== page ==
does making me so emotional, because this is this is just such a huge possibility for our kiddos. You know, they are, they have such a valuable role in the school community. But sadly, they have been, this opportunity has been missed out. And they've been out in the margins, never included and just giving, giving this opportunity for so many students to thrive and to shine. You know, we were taking that away by sick by segregating these kids into self contained classrooms when it's you know, and when you have all these resources, you have all these therapists, so many hours are going to pull out handwriting sessions and pull out fine motor sessions. And we're experts in handwriting, we didn't, that wasn't taught to us in OT school at all, right? Along the way, we have deviated and become boxed into these roles, and it's high time we move on and add value add these rich experiences into the lives of our students. So So what are some obstacles and barriers you have experienced in this program?
Well, you just spoke to one of them is standing. And so that need to always advocate for what our scope of practice is. And
and the other one, I think, is scheduling. And I don't understand why OTS in particular are not in on the playground and not
in lunch rooms, because those are such natural settings. So I feel like some of that is just knowledge, we just got to get the word out. And we have to it's kind of like the whole thing with OTs and mental health in schools, like people not knowing that we support mental health. You know, it's just really, for us advocating scope of practice.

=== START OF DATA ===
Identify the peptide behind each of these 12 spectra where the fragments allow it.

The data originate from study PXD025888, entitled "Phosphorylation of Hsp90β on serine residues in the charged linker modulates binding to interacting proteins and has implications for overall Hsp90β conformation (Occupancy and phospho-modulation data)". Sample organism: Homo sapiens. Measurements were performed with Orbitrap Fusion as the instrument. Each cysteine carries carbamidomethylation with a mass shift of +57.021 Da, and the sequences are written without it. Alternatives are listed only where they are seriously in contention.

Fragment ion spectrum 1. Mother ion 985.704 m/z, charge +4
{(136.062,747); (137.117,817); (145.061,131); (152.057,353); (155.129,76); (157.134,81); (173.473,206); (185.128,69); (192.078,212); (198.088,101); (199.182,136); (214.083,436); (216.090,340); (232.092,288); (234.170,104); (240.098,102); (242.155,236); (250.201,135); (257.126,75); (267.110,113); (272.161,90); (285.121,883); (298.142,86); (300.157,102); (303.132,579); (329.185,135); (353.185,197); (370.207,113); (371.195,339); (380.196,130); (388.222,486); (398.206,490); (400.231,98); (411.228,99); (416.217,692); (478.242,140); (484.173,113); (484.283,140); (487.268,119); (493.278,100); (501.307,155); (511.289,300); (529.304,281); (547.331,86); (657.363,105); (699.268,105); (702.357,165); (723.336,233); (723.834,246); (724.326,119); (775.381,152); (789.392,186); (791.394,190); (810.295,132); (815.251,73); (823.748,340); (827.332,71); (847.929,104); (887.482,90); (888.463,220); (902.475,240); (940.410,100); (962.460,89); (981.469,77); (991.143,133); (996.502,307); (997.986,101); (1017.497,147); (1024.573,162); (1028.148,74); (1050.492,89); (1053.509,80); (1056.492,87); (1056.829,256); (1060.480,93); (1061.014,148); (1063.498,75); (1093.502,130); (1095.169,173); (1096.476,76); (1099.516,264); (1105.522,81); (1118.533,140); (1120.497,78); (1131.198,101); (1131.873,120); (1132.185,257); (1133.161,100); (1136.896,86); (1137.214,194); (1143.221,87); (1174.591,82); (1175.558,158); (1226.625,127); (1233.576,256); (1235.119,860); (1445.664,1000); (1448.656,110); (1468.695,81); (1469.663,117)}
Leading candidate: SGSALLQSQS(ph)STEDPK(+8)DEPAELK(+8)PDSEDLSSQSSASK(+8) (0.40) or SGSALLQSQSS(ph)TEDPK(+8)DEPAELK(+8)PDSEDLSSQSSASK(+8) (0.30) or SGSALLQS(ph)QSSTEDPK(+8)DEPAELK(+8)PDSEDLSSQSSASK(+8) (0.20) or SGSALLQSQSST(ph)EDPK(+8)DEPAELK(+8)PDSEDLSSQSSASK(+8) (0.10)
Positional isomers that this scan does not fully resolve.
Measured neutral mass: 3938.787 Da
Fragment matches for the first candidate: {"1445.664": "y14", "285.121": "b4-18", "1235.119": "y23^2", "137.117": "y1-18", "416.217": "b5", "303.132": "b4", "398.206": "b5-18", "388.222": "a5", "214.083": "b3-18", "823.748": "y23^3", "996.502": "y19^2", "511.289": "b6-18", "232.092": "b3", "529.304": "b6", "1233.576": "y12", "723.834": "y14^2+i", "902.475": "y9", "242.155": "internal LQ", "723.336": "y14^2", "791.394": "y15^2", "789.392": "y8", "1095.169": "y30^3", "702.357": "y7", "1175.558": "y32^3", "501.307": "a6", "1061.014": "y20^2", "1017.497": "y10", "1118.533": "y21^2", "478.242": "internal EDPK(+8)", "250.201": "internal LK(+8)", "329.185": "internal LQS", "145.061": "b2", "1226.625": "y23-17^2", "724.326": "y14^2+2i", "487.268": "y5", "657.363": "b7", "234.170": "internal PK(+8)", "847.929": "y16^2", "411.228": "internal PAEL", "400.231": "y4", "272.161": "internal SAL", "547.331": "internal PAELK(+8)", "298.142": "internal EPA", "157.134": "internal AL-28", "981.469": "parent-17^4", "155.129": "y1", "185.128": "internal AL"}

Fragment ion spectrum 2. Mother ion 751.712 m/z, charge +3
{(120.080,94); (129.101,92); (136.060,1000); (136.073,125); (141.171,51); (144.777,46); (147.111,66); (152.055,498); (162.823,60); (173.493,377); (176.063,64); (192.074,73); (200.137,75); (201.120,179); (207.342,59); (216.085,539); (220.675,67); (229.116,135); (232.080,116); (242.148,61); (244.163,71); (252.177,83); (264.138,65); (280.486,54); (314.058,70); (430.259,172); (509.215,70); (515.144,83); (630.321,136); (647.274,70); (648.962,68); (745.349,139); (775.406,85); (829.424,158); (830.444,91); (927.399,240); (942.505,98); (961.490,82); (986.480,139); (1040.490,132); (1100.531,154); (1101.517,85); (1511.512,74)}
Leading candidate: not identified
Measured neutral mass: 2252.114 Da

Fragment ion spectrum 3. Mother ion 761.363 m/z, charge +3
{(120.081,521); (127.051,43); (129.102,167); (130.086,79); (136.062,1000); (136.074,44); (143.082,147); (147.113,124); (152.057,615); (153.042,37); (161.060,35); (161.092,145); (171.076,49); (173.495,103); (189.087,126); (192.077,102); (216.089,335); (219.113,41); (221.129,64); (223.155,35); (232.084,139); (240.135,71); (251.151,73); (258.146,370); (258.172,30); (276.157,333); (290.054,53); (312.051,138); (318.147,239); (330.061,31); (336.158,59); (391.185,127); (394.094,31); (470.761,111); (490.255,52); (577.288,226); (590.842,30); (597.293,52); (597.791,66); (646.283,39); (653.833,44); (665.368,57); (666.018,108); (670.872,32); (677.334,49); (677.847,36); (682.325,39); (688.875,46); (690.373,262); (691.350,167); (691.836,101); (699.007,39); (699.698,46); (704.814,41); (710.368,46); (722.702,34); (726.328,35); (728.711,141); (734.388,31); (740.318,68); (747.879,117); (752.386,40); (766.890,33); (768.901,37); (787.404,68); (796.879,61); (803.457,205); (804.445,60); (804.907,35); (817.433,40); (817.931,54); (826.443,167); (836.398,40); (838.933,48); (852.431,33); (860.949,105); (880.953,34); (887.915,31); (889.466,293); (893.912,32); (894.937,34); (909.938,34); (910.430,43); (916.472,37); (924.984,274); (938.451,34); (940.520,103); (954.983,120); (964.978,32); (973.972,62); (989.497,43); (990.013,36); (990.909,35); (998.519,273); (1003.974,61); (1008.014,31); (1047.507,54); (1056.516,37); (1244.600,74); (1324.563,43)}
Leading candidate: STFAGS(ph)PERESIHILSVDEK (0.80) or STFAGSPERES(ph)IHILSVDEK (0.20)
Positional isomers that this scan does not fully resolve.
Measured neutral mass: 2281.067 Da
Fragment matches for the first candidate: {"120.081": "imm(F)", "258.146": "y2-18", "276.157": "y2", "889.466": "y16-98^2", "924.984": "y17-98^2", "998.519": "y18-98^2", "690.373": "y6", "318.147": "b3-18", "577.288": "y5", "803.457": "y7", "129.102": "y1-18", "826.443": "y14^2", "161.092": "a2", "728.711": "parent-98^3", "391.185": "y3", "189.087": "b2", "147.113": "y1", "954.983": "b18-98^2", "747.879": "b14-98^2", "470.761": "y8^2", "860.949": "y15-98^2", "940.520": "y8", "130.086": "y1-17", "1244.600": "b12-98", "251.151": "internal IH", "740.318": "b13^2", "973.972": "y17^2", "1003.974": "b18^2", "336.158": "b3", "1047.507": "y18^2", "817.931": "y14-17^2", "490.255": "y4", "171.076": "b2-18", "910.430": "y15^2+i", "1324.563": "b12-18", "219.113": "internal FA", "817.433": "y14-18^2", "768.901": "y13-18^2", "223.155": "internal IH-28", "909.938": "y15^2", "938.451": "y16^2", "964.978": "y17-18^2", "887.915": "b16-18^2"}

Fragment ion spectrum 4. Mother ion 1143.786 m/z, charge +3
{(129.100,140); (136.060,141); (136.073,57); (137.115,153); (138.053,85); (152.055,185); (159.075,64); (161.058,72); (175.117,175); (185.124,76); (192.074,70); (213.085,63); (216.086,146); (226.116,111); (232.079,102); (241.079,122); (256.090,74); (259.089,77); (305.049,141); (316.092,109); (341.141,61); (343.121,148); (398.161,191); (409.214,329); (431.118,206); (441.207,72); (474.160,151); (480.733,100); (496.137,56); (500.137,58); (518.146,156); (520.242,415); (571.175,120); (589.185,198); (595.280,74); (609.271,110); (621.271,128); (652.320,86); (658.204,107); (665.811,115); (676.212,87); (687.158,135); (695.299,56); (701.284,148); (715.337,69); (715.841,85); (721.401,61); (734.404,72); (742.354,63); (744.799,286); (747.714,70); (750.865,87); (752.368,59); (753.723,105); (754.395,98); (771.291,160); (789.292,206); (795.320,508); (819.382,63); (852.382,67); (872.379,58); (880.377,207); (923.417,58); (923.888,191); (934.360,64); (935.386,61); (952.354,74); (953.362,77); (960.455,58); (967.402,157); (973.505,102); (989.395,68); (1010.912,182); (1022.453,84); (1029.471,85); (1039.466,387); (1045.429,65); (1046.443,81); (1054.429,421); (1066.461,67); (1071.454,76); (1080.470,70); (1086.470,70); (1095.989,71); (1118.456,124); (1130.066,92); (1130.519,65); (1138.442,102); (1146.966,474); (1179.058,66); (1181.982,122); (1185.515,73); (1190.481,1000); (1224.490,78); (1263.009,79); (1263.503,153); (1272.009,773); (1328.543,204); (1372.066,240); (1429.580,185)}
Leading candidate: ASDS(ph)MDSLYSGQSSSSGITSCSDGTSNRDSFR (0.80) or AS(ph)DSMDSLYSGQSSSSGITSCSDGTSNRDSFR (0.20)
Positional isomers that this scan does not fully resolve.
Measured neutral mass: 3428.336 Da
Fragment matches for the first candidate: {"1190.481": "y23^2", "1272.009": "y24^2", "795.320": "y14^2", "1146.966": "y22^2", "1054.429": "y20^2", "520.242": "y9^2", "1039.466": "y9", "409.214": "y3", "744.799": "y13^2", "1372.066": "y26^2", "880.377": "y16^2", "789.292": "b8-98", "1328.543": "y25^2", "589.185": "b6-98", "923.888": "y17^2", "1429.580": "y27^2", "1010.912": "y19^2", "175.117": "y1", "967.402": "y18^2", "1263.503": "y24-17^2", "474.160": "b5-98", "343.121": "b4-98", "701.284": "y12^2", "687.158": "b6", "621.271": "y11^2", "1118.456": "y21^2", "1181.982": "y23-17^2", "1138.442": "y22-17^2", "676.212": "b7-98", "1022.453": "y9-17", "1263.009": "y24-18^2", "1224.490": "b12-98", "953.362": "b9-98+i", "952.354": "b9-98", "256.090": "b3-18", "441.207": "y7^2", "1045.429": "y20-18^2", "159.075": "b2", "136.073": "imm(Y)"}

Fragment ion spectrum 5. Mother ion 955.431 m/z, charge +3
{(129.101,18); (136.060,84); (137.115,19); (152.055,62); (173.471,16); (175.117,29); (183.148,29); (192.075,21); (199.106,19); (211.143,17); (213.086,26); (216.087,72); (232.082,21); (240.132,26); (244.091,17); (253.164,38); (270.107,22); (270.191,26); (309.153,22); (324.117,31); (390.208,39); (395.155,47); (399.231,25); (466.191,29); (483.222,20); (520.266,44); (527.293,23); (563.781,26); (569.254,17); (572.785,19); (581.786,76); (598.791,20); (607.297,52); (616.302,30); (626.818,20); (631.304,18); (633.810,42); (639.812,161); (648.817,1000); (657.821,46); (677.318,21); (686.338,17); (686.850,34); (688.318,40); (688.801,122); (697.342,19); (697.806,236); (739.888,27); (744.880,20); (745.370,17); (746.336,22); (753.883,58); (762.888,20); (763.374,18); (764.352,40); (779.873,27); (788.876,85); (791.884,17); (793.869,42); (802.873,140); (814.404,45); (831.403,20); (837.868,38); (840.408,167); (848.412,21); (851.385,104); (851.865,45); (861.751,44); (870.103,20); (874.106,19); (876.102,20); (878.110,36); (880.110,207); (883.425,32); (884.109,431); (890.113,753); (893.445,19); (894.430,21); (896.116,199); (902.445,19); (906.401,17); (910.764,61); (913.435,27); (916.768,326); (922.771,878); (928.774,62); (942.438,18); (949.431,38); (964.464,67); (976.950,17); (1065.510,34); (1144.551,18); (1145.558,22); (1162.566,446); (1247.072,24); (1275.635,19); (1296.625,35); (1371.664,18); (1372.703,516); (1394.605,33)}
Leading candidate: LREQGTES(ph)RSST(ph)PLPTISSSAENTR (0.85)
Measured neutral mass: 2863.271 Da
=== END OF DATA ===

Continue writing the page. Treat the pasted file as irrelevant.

And, and I think along those same lines, buy in from the other people involved. Like I mentioned the paraprofessionals for a lot of students, we need them in there, you know, especially some of students who have more more challenges, physical challenges, but if they don't understand what the goal is, and what we're trying to do, and that it's not just a social hour for adults to talk, or something like that. There's not the buy in of how important the time is. And it's not just oh, we're gonna miss buddies today, no big deal. No, like, that's an important by law, that's our time that these students need to be getting the services. So I think that is also a barrier.
And I just think the whole I think buying is such an important part point, Becca, I really do because you know, even from other therapists this idea that you see kids at lunch and recess that you spend time planning for it because it's so important. And people are worried about their handwriting minutes. Or, you know, or, or don't want to give up lunch or recess. And we always say we love eating with our kids, because we have a contract that guarantees us a 30 minute lunch. So with we that's worked for us, and then we get an extra 30 minutes later. Where was our date? No, we could plan or Yeah, and